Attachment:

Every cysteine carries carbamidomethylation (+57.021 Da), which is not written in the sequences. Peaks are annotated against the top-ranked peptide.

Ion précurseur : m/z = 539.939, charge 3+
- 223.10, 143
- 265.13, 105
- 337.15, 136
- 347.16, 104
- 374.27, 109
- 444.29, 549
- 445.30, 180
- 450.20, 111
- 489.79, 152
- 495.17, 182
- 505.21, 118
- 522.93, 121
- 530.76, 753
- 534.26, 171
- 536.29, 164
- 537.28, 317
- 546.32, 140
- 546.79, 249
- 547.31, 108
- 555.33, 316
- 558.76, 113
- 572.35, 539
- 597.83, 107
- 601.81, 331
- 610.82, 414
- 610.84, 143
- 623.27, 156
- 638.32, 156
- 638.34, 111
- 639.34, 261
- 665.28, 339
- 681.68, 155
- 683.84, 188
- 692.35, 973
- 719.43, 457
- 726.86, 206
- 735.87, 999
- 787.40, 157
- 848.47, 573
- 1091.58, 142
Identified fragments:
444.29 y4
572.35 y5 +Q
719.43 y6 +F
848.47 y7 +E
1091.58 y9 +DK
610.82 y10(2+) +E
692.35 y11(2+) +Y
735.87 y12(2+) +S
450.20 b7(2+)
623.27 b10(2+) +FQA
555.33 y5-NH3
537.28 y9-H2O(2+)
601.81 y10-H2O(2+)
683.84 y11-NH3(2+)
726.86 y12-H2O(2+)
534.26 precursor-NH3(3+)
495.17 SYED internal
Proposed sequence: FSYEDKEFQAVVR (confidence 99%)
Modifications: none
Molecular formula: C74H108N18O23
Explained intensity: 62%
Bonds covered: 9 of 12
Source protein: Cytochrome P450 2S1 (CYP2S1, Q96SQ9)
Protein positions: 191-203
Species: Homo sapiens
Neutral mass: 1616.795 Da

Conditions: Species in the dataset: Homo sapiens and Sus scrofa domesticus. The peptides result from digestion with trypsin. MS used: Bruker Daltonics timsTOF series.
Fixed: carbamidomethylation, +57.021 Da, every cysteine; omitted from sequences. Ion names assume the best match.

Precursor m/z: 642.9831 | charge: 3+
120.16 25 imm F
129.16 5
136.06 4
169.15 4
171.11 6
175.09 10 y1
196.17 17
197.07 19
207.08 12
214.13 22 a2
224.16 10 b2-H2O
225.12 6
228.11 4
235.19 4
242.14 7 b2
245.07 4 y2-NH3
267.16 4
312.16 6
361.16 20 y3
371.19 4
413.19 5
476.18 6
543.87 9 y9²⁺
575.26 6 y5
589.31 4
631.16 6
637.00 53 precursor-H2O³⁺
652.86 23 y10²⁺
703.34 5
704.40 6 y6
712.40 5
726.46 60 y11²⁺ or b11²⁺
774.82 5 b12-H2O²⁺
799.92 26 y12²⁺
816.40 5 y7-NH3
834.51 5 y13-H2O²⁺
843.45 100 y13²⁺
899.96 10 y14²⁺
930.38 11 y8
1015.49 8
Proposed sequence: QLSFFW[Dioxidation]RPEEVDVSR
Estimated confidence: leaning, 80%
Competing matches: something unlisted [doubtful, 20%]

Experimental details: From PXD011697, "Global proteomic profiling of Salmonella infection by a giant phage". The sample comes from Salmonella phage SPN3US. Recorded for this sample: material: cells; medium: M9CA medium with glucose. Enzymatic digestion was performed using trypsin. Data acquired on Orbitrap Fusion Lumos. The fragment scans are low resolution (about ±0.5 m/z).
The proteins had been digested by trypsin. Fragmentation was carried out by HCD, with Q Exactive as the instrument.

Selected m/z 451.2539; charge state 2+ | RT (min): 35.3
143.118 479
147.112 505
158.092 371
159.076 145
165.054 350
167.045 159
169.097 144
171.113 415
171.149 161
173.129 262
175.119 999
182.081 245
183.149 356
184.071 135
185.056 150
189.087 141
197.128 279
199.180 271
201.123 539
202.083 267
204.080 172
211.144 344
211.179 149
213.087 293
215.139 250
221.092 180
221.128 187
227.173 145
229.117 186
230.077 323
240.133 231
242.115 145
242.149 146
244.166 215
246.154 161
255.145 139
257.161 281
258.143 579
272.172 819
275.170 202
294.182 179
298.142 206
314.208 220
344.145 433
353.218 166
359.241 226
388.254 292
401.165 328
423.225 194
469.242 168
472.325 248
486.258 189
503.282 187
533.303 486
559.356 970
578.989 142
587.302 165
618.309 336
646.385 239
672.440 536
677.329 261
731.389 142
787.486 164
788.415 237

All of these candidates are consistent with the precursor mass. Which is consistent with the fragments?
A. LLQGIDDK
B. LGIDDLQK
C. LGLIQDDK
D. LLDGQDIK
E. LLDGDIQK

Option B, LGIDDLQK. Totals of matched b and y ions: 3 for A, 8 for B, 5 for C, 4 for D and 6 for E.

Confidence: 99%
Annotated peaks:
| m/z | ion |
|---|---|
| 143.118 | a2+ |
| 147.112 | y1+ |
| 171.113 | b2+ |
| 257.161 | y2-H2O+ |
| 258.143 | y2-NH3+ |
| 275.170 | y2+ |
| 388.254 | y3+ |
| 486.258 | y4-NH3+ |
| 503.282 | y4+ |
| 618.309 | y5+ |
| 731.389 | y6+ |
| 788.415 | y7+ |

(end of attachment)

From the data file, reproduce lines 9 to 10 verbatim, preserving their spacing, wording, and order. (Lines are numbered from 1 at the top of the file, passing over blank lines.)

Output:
- 445.30, 180
- 450.20, 111